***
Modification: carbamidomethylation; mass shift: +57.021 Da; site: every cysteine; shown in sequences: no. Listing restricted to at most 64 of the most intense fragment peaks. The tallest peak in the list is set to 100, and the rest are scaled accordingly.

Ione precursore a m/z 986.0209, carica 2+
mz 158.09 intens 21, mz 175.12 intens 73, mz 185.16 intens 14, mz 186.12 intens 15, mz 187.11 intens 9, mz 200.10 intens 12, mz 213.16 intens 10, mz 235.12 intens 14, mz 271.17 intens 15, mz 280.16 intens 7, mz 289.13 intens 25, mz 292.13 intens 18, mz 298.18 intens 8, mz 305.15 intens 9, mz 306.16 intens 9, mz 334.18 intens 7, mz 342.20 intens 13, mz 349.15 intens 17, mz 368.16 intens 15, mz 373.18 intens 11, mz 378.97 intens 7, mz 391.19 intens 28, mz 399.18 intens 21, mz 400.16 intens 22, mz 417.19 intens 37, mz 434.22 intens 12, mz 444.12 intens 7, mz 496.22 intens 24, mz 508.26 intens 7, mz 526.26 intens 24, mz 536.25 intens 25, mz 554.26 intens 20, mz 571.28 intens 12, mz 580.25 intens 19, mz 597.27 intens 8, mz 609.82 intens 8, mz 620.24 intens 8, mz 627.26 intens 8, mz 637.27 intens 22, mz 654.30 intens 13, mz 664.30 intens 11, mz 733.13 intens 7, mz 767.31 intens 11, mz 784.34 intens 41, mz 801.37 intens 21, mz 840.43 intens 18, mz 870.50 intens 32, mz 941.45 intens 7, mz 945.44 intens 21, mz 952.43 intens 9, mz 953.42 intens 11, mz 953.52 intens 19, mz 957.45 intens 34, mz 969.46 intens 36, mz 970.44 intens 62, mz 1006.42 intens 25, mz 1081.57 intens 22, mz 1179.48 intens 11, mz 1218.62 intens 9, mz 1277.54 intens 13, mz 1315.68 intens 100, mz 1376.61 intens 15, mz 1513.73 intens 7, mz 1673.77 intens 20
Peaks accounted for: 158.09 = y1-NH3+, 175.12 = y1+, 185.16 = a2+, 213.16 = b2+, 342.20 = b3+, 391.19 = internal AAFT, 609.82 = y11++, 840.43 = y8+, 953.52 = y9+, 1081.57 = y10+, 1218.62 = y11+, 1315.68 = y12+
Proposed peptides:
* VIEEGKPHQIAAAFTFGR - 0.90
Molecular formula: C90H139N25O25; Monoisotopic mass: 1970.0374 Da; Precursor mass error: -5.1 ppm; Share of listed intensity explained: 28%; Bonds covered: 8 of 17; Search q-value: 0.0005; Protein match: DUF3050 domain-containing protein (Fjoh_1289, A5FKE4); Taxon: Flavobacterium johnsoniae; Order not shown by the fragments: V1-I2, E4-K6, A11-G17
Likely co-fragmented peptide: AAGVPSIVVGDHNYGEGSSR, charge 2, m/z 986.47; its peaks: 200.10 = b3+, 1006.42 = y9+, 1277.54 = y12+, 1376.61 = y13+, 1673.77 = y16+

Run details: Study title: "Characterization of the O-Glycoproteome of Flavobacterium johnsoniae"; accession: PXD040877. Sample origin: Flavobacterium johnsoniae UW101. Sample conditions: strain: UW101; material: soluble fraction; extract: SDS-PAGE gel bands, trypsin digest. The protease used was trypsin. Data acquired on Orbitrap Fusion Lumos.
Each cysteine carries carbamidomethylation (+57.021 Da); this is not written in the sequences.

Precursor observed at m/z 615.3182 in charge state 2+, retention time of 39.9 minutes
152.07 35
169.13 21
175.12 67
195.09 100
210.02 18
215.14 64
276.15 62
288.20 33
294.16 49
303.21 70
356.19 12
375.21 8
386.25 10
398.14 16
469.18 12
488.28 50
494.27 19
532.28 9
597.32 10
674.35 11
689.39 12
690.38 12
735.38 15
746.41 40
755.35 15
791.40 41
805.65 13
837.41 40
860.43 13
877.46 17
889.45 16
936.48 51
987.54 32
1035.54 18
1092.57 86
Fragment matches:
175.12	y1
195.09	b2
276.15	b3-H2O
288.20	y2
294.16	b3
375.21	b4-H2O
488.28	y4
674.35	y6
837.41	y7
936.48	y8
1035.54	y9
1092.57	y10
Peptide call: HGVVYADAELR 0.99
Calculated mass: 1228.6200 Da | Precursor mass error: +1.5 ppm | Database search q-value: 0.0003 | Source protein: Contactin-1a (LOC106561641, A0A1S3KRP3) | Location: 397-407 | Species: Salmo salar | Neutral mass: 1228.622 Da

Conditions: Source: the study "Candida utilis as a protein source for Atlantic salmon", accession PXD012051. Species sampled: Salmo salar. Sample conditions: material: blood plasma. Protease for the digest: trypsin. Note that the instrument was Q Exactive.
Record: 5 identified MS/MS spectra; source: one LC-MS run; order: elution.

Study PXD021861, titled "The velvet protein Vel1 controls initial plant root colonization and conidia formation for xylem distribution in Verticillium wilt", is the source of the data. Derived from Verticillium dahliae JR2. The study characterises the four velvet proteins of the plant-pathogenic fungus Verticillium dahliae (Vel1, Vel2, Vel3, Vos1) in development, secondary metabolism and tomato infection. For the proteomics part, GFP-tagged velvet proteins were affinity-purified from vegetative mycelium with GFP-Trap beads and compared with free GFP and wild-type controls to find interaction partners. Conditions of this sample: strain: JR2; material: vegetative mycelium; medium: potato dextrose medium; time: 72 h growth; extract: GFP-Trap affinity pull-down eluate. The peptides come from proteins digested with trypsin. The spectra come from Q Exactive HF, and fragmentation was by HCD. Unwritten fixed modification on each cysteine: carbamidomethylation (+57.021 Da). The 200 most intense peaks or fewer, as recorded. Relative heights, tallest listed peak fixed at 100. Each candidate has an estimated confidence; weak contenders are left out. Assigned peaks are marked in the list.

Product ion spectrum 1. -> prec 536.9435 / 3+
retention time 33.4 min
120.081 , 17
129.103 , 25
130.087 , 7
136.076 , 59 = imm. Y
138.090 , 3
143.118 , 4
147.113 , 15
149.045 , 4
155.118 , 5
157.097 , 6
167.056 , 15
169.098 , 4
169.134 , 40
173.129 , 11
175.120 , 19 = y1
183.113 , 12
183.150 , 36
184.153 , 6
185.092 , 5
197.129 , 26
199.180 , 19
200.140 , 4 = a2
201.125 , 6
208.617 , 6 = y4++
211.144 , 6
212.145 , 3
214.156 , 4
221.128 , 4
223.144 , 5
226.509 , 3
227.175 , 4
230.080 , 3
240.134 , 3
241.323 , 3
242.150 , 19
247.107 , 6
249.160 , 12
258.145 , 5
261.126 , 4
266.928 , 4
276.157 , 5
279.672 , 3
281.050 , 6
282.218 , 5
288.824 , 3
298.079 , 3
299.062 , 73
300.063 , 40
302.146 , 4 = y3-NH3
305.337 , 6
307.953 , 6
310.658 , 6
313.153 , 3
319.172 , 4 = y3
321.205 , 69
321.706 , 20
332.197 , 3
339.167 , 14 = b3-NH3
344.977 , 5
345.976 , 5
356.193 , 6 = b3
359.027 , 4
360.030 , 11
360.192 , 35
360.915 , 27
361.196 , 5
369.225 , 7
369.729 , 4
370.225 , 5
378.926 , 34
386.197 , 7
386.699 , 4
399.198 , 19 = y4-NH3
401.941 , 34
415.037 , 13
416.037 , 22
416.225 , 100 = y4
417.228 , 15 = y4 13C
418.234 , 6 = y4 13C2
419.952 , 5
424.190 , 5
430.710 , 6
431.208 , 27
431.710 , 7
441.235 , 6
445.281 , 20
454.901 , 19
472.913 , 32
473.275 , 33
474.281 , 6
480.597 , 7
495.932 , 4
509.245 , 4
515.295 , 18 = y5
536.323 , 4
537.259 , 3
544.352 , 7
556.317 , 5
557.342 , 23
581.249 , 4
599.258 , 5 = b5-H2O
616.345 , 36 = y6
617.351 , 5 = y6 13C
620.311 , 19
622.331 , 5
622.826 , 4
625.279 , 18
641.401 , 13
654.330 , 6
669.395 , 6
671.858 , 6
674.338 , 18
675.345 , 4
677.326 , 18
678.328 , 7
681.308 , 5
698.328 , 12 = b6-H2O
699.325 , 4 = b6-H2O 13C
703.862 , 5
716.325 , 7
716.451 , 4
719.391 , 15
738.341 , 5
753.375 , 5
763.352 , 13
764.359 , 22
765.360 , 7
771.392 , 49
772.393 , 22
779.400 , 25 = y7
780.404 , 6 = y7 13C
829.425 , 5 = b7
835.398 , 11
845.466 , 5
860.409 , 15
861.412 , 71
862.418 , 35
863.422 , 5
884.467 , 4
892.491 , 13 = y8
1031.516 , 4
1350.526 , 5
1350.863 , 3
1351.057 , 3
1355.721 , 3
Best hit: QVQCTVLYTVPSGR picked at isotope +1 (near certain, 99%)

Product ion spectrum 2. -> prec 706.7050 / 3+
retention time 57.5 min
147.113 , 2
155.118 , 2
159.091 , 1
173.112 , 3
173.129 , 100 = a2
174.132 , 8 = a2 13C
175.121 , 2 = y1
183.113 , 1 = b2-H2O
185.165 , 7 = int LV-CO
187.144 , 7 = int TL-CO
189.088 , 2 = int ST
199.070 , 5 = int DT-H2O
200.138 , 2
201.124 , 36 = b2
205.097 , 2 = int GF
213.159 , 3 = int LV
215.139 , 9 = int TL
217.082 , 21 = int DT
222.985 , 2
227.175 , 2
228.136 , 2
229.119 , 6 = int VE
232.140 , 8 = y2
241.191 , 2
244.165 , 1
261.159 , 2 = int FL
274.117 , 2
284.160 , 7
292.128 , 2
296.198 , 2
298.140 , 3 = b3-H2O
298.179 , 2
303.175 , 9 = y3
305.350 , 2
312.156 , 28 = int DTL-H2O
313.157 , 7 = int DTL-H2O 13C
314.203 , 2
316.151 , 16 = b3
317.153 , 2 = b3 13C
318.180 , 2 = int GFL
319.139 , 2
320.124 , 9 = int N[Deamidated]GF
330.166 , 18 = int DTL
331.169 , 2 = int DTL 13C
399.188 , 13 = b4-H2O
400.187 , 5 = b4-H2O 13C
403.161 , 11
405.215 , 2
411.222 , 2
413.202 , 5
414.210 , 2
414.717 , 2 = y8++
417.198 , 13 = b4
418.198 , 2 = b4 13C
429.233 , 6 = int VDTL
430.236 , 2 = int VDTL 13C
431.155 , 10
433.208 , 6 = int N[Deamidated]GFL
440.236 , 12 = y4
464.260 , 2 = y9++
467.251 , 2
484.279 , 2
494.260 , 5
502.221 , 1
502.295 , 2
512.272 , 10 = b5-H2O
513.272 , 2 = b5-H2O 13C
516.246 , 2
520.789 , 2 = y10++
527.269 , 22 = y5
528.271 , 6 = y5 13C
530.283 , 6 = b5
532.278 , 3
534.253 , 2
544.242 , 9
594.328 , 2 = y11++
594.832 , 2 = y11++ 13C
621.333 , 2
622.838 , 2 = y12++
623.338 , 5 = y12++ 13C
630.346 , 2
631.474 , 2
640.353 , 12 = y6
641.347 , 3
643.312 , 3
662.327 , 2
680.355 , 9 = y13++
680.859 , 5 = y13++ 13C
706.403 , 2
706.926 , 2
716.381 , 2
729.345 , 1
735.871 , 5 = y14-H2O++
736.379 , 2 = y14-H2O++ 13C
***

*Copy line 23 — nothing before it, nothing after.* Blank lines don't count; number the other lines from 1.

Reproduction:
375.21 8